Science in the Lower Division

Science lends itself so beautifully to Lower Division’s multi-sensory, hands-on/minds-on approach to learning. Be it a one-day science lab or a year-long study, science exploration involves as many senses as possible in any given lesson and supports student understanding of science-related concepts.  For example, our fifth-grade classrooms engaged in a year-long study of ecosystems through the Stratford Ecological Center in Delaware, Ohio, led by fifth-grade science teacher Michelle Lewis. During each of the three visits to the Center, as well as a Marburn visit from Stratford staff, students worked in small groups to explore a number of different concepts related to Ohio ecosystems, relying on their senses to explore each topic. On the most recent spring trip to the Ecological Center, fifth graders took part in the Bee Different activity in which they worked to develop an understanding of how diversity builds stability in the environment. With students acting as the bees, they “buzzed” from flower to flower (large colanders mounted on poles) and then back to their hive (a large board on which they stuck the tennis ball “pollen”). By taking on the role of a bee in the environment, students recognized that when bees have access to a variety of flowers, the stability afforded by many food options supports a stable population.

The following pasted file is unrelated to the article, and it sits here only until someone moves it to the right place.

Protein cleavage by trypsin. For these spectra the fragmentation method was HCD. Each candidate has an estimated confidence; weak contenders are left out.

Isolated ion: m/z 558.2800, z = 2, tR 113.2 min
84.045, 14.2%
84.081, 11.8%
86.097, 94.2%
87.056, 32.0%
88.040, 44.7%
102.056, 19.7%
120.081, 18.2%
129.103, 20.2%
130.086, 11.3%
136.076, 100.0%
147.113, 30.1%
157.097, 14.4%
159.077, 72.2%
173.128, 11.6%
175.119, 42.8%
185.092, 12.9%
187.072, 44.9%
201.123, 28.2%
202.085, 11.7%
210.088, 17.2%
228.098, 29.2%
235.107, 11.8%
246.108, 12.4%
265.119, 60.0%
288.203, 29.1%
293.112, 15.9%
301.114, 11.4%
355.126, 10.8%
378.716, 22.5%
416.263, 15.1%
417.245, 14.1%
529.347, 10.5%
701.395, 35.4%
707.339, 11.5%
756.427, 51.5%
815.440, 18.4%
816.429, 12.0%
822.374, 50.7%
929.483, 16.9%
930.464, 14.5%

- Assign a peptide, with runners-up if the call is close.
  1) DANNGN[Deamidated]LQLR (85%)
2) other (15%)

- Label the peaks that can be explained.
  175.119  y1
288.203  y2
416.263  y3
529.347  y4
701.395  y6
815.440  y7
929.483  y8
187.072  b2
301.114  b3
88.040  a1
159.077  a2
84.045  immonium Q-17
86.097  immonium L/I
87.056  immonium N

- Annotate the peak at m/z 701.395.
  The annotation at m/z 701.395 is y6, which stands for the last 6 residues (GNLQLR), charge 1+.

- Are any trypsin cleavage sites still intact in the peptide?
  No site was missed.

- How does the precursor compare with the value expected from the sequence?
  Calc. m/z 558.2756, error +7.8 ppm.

During an investigation of plant structures that function in supporting growth, Steve Biehn’s class observed individual stalks of celery split between a cup of red and blue dyes. The movement of liquids through the stem to the leaves provided clear evidence of the role of stem structures in plant growth and survival. While observation was a key component in this investigation, their Room 1208 neighbors, under the direction of Angela Bell, applied their understanding of force and motion to solve this problem: How do I make a vessel that can deliver a message across the hall to the Lower Division office? Overcoming the obstacles of friction and gravity, small groups of students designed and then tested carriers that would send the message the required distance. Catapults, cars, ramps and boxes were just a few of the ideas used in finding a solution to their problem.

Leslie Dilley led her class in a simulation of non-renewable resources as each student was given a large cookie to represent land. The cookie contained chocolate chips, which served as fossil fuels. With each roll of a die, students learned about a way humans use fossil fuels and, as each use of fuel was discussed, students chiseled a fossil fuel (i.e. a chocolate chip) out of their “land” cookies to demonstrate its removal from the earth. If a student was out of fuels on their cookie property, they had the option to purchase fuels from the cookie properties of other students….at a cost — losing part of your cookie to the trashcan. One student, Nyllah, had a special cookie that represented protected land. The game ended once our chocolate chip fossil fuels had all been eaten, representing the reality of fossil fuel use. Once they’re gone…they’re gone!  In Lower Division, the use of our senses supports students in developing enduring understandings of important science concepts.

Author:
Miriam Skapik
Head of Lower Division